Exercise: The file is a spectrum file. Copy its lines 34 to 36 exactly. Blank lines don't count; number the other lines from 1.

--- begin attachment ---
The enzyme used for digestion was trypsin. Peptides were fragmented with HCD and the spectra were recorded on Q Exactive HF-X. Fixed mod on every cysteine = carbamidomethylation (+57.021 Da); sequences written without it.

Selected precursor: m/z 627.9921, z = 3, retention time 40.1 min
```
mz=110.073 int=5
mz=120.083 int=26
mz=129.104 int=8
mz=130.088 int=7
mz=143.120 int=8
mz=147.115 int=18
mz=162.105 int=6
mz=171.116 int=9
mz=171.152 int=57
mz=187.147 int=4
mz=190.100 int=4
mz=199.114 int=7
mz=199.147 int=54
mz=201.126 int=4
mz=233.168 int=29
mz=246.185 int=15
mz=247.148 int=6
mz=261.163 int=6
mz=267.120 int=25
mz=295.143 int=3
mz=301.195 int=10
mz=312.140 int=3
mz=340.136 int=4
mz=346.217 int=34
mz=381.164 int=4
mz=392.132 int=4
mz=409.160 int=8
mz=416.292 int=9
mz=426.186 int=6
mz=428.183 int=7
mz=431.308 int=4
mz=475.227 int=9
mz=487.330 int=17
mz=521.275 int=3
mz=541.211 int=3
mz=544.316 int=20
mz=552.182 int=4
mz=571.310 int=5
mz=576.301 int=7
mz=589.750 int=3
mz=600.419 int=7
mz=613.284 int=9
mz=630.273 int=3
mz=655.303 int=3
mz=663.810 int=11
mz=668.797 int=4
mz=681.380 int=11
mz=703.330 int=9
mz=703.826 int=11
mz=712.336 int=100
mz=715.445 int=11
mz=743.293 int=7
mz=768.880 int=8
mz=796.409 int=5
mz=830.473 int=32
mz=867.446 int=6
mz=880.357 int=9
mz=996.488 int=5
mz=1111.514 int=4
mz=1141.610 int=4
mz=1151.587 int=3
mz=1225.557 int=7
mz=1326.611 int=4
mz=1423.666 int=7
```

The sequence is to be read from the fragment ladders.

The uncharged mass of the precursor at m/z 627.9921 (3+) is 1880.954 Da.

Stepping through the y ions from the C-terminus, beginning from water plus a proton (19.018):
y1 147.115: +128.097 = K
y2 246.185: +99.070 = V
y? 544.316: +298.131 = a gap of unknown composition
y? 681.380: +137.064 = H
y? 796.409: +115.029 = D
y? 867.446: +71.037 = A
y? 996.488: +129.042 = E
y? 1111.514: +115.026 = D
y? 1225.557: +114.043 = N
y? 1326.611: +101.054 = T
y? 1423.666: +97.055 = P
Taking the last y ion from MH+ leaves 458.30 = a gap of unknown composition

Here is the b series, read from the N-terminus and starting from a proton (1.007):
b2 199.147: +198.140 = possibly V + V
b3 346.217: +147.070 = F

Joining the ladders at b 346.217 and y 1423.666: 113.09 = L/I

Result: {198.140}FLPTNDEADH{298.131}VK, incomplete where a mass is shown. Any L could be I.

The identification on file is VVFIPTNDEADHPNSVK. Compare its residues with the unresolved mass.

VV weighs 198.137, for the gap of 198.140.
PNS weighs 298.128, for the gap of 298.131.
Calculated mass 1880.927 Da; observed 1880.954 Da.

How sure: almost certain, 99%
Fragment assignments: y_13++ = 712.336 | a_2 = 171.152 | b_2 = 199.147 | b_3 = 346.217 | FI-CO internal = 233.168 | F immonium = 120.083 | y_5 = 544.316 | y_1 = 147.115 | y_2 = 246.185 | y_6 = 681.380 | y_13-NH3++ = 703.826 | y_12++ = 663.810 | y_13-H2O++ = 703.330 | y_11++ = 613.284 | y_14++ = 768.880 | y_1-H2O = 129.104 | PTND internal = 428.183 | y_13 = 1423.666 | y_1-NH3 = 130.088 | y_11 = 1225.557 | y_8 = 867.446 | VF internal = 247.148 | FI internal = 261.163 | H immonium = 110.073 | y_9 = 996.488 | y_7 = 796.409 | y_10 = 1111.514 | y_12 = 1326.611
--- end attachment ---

mz=431.308 int=4
mz=475.227 int=9
mz=487.330 int=17